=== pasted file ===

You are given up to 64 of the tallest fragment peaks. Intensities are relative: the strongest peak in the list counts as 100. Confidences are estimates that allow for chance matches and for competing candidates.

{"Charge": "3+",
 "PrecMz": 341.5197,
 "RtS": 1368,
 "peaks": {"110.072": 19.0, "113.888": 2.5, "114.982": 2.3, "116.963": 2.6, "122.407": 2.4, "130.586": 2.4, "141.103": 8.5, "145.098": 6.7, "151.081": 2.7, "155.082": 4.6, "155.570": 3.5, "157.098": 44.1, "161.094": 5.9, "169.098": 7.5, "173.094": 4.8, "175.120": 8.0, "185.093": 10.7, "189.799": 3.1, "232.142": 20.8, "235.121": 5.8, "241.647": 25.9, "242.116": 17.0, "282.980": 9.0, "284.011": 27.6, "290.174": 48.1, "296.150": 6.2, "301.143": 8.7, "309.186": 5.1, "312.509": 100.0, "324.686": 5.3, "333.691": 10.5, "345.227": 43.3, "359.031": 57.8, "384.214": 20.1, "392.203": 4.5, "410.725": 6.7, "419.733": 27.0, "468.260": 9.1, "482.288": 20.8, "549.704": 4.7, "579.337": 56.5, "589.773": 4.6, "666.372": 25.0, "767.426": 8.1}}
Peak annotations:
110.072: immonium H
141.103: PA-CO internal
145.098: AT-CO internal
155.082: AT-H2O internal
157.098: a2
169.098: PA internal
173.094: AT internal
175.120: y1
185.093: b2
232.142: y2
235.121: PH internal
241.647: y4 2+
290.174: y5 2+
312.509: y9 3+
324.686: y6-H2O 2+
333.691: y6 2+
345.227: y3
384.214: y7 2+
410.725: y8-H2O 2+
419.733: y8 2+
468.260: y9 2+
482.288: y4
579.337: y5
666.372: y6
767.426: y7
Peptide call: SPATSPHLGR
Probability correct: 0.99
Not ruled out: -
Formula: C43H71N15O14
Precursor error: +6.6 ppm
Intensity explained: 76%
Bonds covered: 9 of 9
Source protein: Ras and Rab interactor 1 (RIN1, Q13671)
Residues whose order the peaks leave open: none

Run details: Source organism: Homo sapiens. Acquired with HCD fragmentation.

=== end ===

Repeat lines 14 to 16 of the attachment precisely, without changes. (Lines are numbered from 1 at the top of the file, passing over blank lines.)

175.120: y1
185.093: b2
232.142: y2